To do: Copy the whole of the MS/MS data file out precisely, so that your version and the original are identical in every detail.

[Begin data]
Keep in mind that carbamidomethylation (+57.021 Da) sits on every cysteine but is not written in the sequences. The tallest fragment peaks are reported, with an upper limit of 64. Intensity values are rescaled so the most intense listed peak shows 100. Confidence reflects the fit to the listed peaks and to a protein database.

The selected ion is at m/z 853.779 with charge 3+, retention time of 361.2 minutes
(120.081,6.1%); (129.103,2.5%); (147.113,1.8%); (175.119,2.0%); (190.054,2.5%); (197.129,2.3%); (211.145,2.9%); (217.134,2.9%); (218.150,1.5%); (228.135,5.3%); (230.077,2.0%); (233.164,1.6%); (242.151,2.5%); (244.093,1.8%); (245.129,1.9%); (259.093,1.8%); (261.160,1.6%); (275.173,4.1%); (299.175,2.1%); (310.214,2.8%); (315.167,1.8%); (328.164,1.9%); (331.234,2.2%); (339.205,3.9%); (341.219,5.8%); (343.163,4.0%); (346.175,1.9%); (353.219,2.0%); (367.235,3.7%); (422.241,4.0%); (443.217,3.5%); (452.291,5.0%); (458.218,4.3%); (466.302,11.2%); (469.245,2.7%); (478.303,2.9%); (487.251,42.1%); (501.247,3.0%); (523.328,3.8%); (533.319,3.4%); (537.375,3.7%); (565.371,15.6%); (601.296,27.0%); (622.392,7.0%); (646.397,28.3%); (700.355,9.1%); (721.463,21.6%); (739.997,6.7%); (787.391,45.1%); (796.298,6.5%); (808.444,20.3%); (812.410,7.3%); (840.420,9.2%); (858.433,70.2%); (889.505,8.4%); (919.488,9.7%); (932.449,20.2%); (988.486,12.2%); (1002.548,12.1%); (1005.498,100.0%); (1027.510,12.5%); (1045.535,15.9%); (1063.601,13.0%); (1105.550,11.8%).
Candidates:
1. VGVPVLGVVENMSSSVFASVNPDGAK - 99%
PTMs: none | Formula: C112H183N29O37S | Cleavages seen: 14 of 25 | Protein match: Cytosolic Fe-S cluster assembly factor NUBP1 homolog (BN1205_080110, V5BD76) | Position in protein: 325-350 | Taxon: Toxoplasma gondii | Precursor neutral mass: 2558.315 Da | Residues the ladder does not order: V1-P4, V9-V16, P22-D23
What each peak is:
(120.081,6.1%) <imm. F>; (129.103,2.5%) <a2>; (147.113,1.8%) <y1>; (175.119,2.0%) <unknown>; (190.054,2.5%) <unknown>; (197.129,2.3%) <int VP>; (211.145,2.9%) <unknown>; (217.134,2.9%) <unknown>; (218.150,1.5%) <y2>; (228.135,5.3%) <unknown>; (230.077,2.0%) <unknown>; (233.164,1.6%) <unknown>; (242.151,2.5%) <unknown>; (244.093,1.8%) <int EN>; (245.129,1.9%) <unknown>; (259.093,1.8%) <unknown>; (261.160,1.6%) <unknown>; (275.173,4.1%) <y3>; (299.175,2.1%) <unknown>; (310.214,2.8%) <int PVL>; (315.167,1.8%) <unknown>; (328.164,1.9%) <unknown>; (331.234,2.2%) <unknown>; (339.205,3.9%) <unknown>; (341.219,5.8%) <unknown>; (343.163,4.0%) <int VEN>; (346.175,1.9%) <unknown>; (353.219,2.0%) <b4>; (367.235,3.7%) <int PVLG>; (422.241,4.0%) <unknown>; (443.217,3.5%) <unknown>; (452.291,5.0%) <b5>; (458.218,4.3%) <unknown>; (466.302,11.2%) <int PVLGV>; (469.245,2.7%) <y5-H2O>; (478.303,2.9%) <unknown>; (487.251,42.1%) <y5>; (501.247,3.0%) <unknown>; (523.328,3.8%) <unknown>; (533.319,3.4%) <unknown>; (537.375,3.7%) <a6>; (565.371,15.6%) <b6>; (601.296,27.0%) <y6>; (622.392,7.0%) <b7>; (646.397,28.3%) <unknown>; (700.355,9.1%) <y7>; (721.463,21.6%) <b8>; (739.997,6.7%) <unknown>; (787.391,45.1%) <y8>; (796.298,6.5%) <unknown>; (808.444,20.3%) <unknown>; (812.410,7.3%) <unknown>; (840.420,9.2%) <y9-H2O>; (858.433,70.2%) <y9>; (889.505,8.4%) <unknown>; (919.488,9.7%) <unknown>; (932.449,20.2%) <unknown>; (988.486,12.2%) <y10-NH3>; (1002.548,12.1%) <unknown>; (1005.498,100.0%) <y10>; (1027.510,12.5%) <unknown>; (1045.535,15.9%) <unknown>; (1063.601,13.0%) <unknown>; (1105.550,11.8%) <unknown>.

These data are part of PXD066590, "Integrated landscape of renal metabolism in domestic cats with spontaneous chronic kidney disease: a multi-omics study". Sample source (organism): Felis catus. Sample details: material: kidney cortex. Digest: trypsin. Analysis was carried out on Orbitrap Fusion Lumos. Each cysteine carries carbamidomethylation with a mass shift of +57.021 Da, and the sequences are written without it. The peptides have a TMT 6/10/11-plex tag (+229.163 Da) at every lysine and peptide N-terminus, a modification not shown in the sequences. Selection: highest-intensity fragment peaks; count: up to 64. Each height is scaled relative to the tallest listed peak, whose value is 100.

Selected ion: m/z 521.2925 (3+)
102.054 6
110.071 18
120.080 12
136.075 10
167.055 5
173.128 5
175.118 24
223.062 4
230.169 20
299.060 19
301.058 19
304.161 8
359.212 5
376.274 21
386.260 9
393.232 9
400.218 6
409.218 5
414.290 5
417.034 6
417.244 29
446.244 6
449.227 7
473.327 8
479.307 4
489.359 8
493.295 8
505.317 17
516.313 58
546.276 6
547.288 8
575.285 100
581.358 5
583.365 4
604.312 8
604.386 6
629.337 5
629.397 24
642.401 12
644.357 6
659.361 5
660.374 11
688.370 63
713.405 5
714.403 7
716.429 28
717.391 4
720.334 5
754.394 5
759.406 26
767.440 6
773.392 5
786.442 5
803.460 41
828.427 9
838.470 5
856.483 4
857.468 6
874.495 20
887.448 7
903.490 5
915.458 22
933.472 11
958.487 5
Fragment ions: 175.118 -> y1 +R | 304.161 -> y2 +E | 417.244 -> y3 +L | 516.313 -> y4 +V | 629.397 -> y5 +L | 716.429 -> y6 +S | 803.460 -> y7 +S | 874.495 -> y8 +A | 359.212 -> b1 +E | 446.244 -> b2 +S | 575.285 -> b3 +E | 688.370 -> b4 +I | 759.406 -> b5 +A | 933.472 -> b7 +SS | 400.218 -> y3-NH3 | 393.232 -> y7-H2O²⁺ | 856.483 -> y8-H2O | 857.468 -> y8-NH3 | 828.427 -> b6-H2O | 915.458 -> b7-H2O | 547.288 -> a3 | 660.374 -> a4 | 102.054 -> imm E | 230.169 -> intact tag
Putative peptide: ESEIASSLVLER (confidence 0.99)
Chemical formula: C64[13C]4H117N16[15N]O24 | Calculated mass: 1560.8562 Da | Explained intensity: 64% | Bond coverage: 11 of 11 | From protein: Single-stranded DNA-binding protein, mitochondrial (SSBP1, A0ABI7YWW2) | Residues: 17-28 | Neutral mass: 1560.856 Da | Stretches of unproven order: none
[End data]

Keep in mind that carbamidomethylation (+57.021 Da) sits on every cysteine but is not written in the sequences. The tallest fragment peaks are reported, with an upper limit of 64. Intensity values are rescaled so the most intense listed peak shows 100. Confidence reflects the fit to the listed peaks and to a protein database.

The selected ion is at m/z 853.779 with charge 3+, retention time of 361.2 minutes
(120.081,6.1%); (129.103,2.5%); (147.113,1.8%); (175.119,2.0%); (190.054,2.5%); (197.129,2.3%); (211.145,2.9%); (217.134,2.9%); (218.150,1.5%); (228.135,5.3%); (230.077,2.0%); (233.164,1.6%); (242.151,2.5%); (244.093,1.8%); (245.129,1.9%); (259.093,1.8%); (261.160,1.6%); (275.173,4.1%); (299.175,2.1%); (310.214,2.8%); (315.167,1.8%); (328.164,1.9%); (331.234,2.2%); (339.205,3.9%); (341.219,5.8%); (343.163,4.0%); (346.175,1.9%); (353.219,2.0%); (367.235,3.7%); (422.241,4.0%); (443.217,3.5%); (452.291,5.0%); (458.218,4.3%); (466.302,11.2%); (469.245,2.7%); (478.303,2.9%); (487.251,42.1%); (501.247,3.0%); (523.328,3.8%); (533.319,3.4%); (537.375,3.7%); (565.371,15.6%); (601.296,27.0%); (622.392,7.0%); (646.397,28.3%); (700.355,9.1%); (721.463,21.6%); (739.997,6.7%); (787.391,45.1%); (796.298,6.5%); (808.444,20.3%); (812.410,7.3%); (840.420,9.2%); (858.433,70.2%); (889.505,8.4%); (919.488,9.7%); (932.449,20.2%); (988.486,12.2%); (1002.548,12.1%); (1005.498,100.0%); (1027.510,12.5%); (1045.535,15.9%); (1063.601,13.0%); (1105.550,11.8%).
Candidates:
1. VGVPVLGVVENMSSSVFASVNPDGAK - 99%
PTMs: none | Formula: C112H183N29O37S | Cleavages seen: 14 of 25 | Protein match: Cytosolic Fe-S cluster assembly factor NUBP1 homolog (BN1205_080110, V5BD76) | Position in protein: 325-350 | Taxon: Toxoplasma gondii | Precursor neutral mass: 2558.315 Da | Residues the ladder does not order: V1-P4, V9-V16, P22-D23
What each peak is:
(120.081,6.1%) <imm. F>; (129.103,2.5%) <a2>; (147.113,1.8%) <y1>; (175.119,2.0%) <unknown>; (190.054,2.5%) <unknown>; (197.129,2.3%) <int VP>; (211.145,2.9%) <unknown>; (217.134,2.9%) <unknown>; (218.150,1.5%) <y2>; (228.135,5.3%) <unknown>; (230.077,2.0%) <unknown>; (233.164,1.6%) <unknown>; (242.151,2.5%) <unknown>; (244.093,1.8%) <int EN>; (245.129,1.9%) <unknown>; (259.093,1.8%) <unknown>; (261.160,1.6%) <unknown>; (275.173,4.1%) <y3>; (299.175,2.1%) <unknown>; (310.214,2.8%) <int PVL>; (315.167,1.8%) <unknown>; (328.164,1.9%) <unknown>; (331.234,2.2%) <unknown>; (339.205,3.9%) <unknown>; (341.219,5.8%) <unknown>; (343.163,4.0%) <int VEN>; (346.175,1.9%) <unknown>; (353.219,2.0%) <b4>; (367.235,3.7%) <int PVLG>; (422.241,4.0%) <unknown>; (443.217,3.5%) <unknown>; (452.291,5.0%) <b5>; (458.218,4.3%) <unknown>; (466.302,11.2%) <int PVLGV>; (469.245,2.7%) <y5-H2O>; (478.303,2.9%) <unknown>; (487.251,42.1%) <y5>; (501.247,3.0%) <unknown>; (523.328,3.8%) <unknown>; (533.319,3.4%) <unknown>; (537.375,3.7%) <a6>; (565.371,15.6%) <b6>; (601.296,27.0%) <y6>; (622.392,7.0%) <b7>; (646.397,28.3%) <unknown>; (700.355,9.1%) <y7>; (721.463,21.6%) <b8>; (739.997,6.7%) <unknown>; (787.391,45.1%) <y8>; (796.298,6.5%) <unknown>; (808.444,20.3%) <unknown>; (812.410,7.3%) <unknown>; (840.420,9.2%) <y9-H2O>; (858.433,70.2%) <y9>; (889.505,8.4%) <unknown>; (919.488,9.7%) <unknown>; (932.449,20.2%) <unknown>; (988.486,12.2%) <y10-NH3>; (1002.548,12.1%) <unknown>; (1005.498,100.0%) <y10>; (1027.510,12.5%) <unknown>; (1045.535,15.9%) <unknown>; (1063.601,13.0%) <unknown>; (1105.550,11.8%) <unknown>.

These data are part of PXD066590, "Integrated landscape of renal metabolism in domestic cats with spontaneous chronic kidney disease: a multi-omics study". Sample source (organism): Felis catus. Sample details: material: kidney cortex. Digest: trypsin. Analysis was carried out on Orbitrap Fusion Lumos. Each cysteine carries carbamidomethylation with a mass shift of +57.021 Da, and the sequences are written without it. The peptides have a TMT 6/10/11-plex tag (+229.163 Da) at every lysine and peptide N-terminus, a modification not shown in the sequences. Selection: highest-intensity fragment peaks; count: up to 64. Each height is scaled relative to the tallest listed peak, whose value is 100.

Selected ion: m/z 521.2925 (3+)
102.054 6
110.071 18
120.080 12
136.075 10
167.055 5
173.128 5
175.118 24
223.062 4
230.169 20
299.060 19
301.058 19
304.161 8
359.212 5
376.274 21
386.260 9
393.232 9
400.218 6
409.218 5
414.290 5
417.034 6
417.244 29
446.244 6
449.227 7
473.327 8
479.307 4
489.359 8
493.295 8
505.317 17
516.313 58
546.276 6
547.288 8
575.285 100
581.358 5
583.365 4
604.312 8
604.386 6
629.337 5
629.397 24
642.401 12
644.357 6
659.361 5
660.374 11
688.370 63
713.405 5
714.403 7
716.429 28
717.391 4
720.334 5
754.394 5
759.406 26
767.440 6
773.392 5
786.442 5
803.460 41
828.427 9
838.470 5
856.483 4
857.468 6
874.495 20
887.448 7
903.490 5
915.458 22
933.472 11
958.487 5
Fragment ions: 175.118 -> y1 +R | 304.161 -> y2 +E | 417.244 -> y3 +L | 516.313 -> y4 +V | 629.397 -> y5 +L | 716.429 -> y6 +S | 803.460 -> y7 +S | 874.495 -> y8 +A | 359.212 -> b1 +E | 446.244 -> b2 +S | 575.285 -> b3 +E | 688.370 -> b4 +I | 759.406 -> b5 +A | 933.472 -> b7 +SS | 400.218 -> y3-NH3 | 393.232 -> y7-H2O²⁺ | 856.483 -> y8-H2O | 857.468 -> y8-NH3 | 828.427 -> b6-H2O | 915.458 -> b7-H2O | 547.288 -> a3 | 660.374 -> a4 | 102.054 -> imm E | 230.169 -> intact tag
Putative peptide: ESEIASSLVLER (confidence 0.99)
Chemical formula: C64[13C]4H117N16[15N]O24 | Calculated mass: 1560.8562 Da | Explained intensity: 64% | Bond coverage: 11 of 11 | From protein: Single-stranded DNA-binding protein, mitochondrial (SSBP1, A0ABI7YWW2) | Residues: 17-28 | Neutral mass: 1560.856 Da | Stretches of unproven order: none